Posted on Sunday, March 07, 2010
Here we examined developmental processes and how the developmental perspective can help us understand behavior disorders of childhood and adolescence. Within this broad developmental paradigm one can identify a number of different views. Each emphasizes some of the influences that contribute to a developmental view of behavior disorders (Achenbach, 1990). We now examine several of these “microparadigms” or perspectives that have been applied to the study of behavior disorders. Before turning to particular viewpoints, however, let us look at the meaning of the terms perspective and paradigm.
Taking Different Perspectives
Much of what we now know about behavior problems comes from applying the objective methods of science. However, the writings of Thomas Kuhn (1962) and others have made us increasingly aware that science is not a completely objective endeavor. To understand this point it is best to remember that scientists, like all of us, must think about and deal with a complex world. To do this they make assumptions and form concepts. When a set of such assumptions is shared by a group of investigators, Kuhn refers to them as a paradigm. Here we employ the terms perspective, paradigm, and view interchangeably to refer to this perceptual/cognitive "set" that the scientist takes in order to study and understand phenomena.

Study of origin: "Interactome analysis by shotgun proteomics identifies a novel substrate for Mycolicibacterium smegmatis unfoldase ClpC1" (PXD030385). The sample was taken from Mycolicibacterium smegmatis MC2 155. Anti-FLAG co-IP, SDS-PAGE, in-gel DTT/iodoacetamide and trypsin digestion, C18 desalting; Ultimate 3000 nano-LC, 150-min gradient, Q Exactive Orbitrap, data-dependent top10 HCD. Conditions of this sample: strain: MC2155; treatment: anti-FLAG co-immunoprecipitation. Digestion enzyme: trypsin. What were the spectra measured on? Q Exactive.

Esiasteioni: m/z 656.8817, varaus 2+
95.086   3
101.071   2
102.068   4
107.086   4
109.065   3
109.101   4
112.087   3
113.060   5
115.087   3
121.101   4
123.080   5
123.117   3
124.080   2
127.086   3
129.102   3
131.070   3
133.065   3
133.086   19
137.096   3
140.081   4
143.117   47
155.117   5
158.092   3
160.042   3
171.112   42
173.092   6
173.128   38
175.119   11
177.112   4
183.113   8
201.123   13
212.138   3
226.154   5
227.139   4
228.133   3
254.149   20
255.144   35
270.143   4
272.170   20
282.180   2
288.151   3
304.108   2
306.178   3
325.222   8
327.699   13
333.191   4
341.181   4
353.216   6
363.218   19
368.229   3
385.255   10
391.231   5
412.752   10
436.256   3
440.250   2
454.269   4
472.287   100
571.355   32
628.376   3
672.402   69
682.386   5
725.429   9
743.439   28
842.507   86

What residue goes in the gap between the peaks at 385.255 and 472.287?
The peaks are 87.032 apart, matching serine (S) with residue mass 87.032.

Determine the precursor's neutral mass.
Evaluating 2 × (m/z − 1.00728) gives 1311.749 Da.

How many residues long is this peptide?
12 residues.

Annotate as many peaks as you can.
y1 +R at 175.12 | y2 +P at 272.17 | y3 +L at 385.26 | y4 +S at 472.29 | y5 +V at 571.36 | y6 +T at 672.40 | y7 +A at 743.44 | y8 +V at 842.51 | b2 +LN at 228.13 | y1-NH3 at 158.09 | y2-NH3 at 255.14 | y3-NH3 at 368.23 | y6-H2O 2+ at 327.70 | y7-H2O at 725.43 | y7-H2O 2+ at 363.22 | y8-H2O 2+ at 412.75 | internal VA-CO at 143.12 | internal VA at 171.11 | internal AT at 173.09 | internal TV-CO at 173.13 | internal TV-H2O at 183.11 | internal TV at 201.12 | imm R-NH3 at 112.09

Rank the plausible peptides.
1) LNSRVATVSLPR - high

What are the implications of adopting a particular perspective? Perspectives help us make sense of a puzzling and complex universe. They enable us to view new information in the context of previous experience and to have a basis for reacting to it. Taking a perspective is thus adaptive and functional. At the same time, perspectives limit us as well. They guide us in "selecting" the issues chosen for investigation, but may preclude us from asking certain questions. Once a question is selected for investigation, a decision must be made: What will be observed in order to answer this question? All things are not observed, just some things. Perspectives influence this choice and also how observations are done. In turn, particular methods and instruments help in detecting certain phenomena but result in our missing others. Once information is collected, the adoption of a paradigm affects the interpretation we make of the "facts" we have collected. Overall then, perspective-taking strongly organizes how a problem is approached, investigated, and interpreted.
In the next article we will discuss some perspectives and modes of behavior disorder treatment. The perspectives are biological perspective, psychodynamic perspective, social learning perspective, cognitive perspective, family systems perspective, psychoeducational perspective. Whereas mode of treatment that we will discuss are Individual and Group Psychotherapy, Play Therapy, Parent Training, Treatment in Residential Settings, and Pharmacological Treatment.
Category Article Behavior Disorder